Reinhard Heinrich Ferdinand Fischer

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Reinhard Heinrich Ferdinand Fischer
Reinhard Ferdinand Heinrich Fischer, Porträt.jpg
Born (1746-06-18)18 June 1746
Died 25 June 1813(1813-06-25) (aged 67)
Education Philippe de La Guêpière
Known for architecture

Reinhard Heinrich Ferdinand Fischer (18 June 1746, in Stuttgart – 25 June 1813, in Stuttgart) was a German architect and master builder of Duke Charles Eugene of Württemberg.


Fischer, officially a son of the Duke's councillor and first master chef, but possibly an illegitimate son of the Duke had his education at the Gymnasium Illustre in Stuttgart and then completed an apprenticeship with the sculptor Johann Christoph Friedrich Beyer and from 1760 with the painter Nicolas Guibal. He was taught architecture by Philippe de La Guêpière.[1] In 1771 he became a teacher at the Karlsschule Stuttgart. In 1773 he became court architect; in 1774 he received the rank of captain. In 1775, he became professor of Civil Architecture at the Military Academy of the Karlsschule. In 1797, he was promoted to major and chief architect. In 1802 he retired.[2]


Fischer participated in the construction of the Cathedral of St. Eberhard in the Königstraße in Stuttgart, the New Palace (1807), the Hohenheim palace, for which he was planning a large equestrian center,[3] the Castle Solitude, the pheasant garden in Weilimdorf and the first Bärenschlössle Castle (1768) in Stuttgart.[4] He was also the architect of the early classical Franziska Church in Stuttgart-Birkach, that was presented to the population of Birkach by Charles Eugene in 1780.[5][6] After Charles Eugene's death, Fischer designed the Schloss Kirchheim as a dower house for Franziska of Hohenheim.[7] Among the buildings built by Fischer privately are the Vischer Palace and the Reichert House in Calw.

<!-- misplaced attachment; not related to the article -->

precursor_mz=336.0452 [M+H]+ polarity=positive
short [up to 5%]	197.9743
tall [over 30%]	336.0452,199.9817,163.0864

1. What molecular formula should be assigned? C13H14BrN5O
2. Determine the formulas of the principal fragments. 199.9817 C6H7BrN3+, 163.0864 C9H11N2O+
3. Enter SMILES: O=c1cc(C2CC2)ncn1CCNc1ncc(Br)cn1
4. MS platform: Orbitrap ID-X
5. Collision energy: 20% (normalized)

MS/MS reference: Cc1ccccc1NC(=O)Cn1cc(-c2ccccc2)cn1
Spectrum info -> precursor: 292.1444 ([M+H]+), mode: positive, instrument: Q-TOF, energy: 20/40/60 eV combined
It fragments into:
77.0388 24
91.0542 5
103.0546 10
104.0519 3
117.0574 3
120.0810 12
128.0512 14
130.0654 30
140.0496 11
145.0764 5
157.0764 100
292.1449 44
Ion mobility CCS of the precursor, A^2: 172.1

External links[edit]


  • Oscar Widmann (eds.), Reinhard Heinrich Ferdinand Fischer 1746-1812. A contribution to the history of Louis XVI in Württemberg, Kohlhammer 1928
  • Horst Ossenberg, Was bleibt, das schaffen die Baumeister : das württembergische Hof- und Staats-Bauwesen vom 15. bis 20. Jahrhundert, (What Remains, is the Architect's Work. The Württemberg Court and State Construction from the 15th to 20th Century), BoD, 2004, ISBN 3-8334-0633-X, p. 49 ff
  1. ^, viewed on 5 April 2009
  2. ^ Horst Ossenberg, What remains, is the architect's work, 2004, page 49 ff.
  3. ^, viewed on 5 April 2009
  4. ^, viewed on 5 April 2009
  5. ^, viewed on 5 April 2009
  6. ^, viewed on 5 April 2009
  7. ^ &id=306858, viewed on 5 April 2009